The recent Vision Vancouver mayoral-nomination race demonstrated that when upper-middle-class Caucasians get their friends to participate, it’s called “democracy”. But when people with darker skin colours do the same, it’s sometimes painted in a more sinister light. Instead of democracy, you’ll hear people mutter terms like herding or temple politics.
This must end. So too must the racist and classist requirement that members of Vancouver political parties produce photo ID if they want to vote at a nominating meeting. This sharply elevates the risk of disenfranchising poor and elderly party members who don’t have driver’s licences. This was the outcome of the Vision board’s decision to have Fair Voting B.C. oversee the June 15 nomination meeting.
Some of those poor and elderly were grandmothers of Chinese or South Asian descent. They’ve ridden the bus their entire lives; they’ve worked hard to raise their children and grandchildren; and they’ve endured more than their share of economic racism. Some were pestered for photo ID at the June 15 meeting.
There is a risk that the winning candidate, Gregor Robertson, could blow his chance of becoming mayor if he doesn’t acknowledge that this was unfair. He would also be wise to treat the losing candidate, Coun. Raymond Louie, with sufficient respect.
Robertson’s biggest mistake would be to treat Louie as if he is the party’s ambassador to Vancouver’s nonwhite communities. It would be a demeaning role for Louie, who is as well-versed on the issues as anyone in Vancouver politics.
Since the early 1990s, civic and provincial parties have been recruiting immigrant candidates to bring in votes from minority communities. For the NPA, the advantage of having a Daniel Lee on council was that he could raise a great deal of money and he could speak Cantonese to Chinese-language media. Political parties usually weren’t nearly as interested in second- or third-generation Canadian candidates from minority communities—even though they were often better suited to become politicians—because they often couldn’t speak the minority language. Hence, they couldn’t bring in the votes.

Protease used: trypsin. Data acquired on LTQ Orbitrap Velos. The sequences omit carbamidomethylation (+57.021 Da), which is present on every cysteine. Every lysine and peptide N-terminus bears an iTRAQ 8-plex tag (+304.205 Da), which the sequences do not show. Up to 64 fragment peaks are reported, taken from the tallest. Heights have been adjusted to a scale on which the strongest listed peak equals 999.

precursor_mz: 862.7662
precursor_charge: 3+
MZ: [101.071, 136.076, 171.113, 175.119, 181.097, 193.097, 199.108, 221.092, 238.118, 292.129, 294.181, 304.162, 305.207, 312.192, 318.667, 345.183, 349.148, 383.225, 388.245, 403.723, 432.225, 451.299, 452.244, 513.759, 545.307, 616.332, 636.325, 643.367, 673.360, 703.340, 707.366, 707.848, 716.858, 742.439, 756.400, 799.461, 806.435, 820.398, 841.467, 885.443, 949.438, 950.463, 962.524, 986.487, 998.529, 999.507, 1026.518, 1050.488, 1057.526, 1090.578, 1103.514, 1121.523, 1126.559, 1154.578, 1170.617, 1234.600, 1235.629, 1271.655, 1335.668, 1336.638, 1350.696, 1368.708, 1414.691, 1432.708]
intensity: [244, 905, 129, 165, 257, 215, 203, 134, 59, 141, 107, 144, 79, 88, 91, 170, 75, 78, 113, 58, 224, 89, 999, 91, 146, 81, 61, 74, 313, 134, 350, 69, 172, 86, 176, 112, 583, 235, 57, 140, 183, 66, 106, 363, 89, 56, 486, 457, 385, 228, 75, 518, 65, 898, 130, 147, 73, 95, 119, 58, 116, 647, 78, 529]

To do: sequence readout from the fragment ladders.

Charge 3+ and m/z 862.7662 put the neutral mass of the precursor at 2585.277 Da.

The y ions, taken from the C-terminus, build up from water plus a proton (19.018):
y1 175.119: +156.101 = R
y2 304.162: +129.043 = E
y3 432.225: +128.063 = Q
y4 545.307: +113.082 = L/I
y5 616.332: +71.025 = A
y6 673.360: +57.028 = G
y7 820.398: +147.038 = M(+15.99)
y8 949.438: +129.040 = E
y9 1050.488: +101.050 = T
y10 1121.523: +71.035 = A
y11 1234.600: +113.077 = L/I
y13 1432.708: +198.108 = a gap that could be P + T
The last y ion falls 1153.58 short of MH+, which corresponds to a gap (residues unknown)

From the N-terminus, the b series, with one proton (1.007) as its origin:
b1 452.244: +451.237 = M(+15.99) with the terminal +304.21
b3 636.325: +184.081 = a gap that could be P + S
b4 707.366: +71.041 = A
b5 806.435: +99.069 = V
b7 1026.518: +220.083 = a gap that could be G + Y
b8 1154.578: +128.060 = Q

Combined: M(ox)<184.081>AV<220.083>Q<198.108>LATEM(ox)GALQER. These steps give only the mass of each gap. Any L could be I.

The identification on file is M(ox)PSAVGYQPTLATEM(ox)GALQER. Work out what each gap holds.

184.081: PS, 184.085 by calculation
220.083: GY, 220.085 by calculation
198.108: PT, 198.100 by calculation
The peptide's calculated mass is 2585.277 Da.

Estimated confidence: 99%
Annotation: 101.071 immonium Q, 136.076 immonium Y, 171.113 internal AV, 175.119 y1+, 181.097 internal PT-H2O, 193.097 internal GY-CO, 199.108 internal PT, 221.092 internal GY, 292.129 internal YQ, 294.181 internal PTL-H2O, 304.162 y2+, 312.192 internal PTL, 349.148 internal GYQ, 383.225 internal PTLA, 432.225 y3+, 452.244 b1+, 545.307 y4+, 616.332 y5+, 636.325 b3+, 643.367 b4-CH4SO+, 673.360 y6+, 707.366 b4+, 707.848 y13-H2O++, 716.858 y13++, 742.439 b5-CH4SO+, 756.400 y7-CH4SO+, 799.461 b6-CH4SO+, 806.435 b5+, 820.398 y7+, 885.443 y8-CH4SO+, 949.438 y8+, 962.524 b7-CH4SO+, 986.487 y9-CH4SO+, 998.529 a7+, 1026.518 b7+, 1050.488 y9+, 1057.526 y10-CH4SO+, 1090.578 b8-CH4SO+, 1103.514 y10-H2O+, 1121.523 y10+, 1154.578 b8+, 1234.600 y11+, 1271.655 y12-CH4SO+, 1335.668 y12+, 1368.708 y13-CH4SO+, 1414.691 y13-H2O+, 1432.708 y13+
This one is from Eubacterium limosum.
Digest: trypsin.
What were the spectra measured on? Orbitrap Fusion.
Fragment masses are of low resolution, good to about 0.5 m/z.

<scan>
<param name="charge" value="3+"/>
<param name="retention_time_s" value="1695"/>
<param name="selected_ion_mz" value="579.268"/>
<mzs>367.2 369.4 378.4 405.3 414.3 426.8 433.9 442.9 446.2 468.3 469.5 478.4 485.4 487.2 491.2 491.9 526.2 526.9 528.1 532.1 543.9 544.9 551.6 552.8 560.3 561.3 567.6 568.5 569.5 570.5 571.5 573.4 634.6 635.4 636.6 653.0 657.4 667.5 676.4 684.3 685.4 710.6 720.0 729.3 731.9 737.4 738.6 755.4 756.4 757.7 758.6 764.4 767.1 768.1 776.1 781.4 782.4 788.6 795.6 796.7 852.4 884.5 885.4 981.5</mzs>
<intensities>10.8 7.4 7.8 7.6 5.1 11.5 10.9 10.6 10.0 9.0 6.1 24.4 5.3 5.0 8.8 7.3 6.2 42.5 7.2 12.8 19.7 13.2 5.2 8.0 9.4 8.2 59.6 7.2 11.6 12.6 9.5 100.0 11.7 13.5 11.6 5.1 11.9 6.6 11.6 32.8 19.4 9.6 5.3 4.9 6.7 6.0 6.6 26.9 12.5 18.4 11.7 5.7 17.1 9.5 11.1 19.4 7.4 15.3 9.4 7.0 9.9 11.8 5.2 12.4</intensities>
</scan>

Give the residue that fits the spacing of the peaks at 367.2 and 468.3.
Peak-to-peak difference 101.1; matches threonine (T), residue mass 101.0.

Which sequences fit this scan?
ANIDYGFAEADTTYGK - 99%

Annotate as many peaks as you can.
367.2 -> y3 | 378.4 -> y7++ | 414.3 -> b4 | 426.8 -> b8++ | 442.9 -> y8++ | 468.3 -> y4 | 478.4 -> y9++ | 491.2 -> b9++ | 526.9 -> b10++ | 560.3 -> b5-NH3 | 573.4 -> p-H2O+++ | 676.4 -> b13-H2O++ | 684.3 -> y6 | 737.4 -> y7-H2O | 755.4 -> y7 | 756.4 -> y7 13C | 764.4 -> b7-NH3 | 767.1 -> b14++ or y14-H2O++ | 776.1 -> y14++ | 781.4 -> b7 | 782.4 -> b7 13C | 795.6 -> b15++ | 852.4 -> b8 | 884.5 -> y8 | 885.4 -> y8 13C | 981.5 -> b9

Until very recent times, few nonwhite politicians in B.C. transcended the role of ethnic-community ambassador to become major figures of influence within their own parties. Notable exceptions include Ujjal Dosanjh, Moe Sihota, and Jenny Kwan.
Now that’s changing, thanks to the hard work of politicians like Louie and the increasingly important roles that Canadian-born Chinese are playing in our society.
Although Louie may not speak his ancestors’ language with total fluency, he brings other strengths to the table. He pulled together an impressive array of support from across the spectrum in his first attempt to run for mayor. It was a true rainbow coalition, with Louie also reaching out to the gay and lesbian communities, bringing in 2,200 votes.
This was not an instance of a politician of Chinese descent only pulling support from his own community. In this respect, Louie’s campaign marked a watershed event in Vancouver civic politics and foreshadows what we might see more of in the future.
This approach will have more success in the coming years because of the changing demographic profile of the region.
Gone are the days when left-wing parties in Vancouver could complacently look back at the 2002 election and say, “Hey, we can win without the support of the Indo-Canadian or Chinese communities.”
That kind of thinking denies the reality that there is enormous diversity within so-called communities. It’s insulting to people who trace their roots back to China or South Asia.
More importantly, that mentality ignores that this will soon become a majority-minority region—which means that no ethnic group, including Caucasians, will comprise more than 50 percent of the population by about 2015. In other words, Robertson and most of his supporters will soon be in the minority across Metro Vancouver.
The winners of future elections will be those who reach out to include people who previously had little connection to municipal politics. The moment Robertson’s supporters embrace this, they’ll have a much greater chance of taking control of Vancouver City Hall in November.
The first step along that road will be to publicly acknowledge the contribution that Louie has made to making Vancouver civic politics more inclusive. The second would be to give him a significant role in shaping party policies in the platform. This is what Jean Chrétien did with Paul Martin after their often-bitter leadership contest.
The third step would be to encourage Louie to give speeches to organizations with large Caucasian memberships—and not treat him like his role is merely to bring in votes from dark-skinned people who supported his candidacy. The fourth step would be for Robertson to acknowledge that it was a mistake to impose racist and classist restrictions on many poor grandmothers who joined the party and came out to support Louie’s candidacy.
If Robertson does these things, he will become the odds-on favourite to become the next mayor of Vancouver. If he fails to do them, there is a very real chance that Louie will be reelected to council and square off against an incumbent mayor by the name of Peter Ladner in the 2011 mayoral election.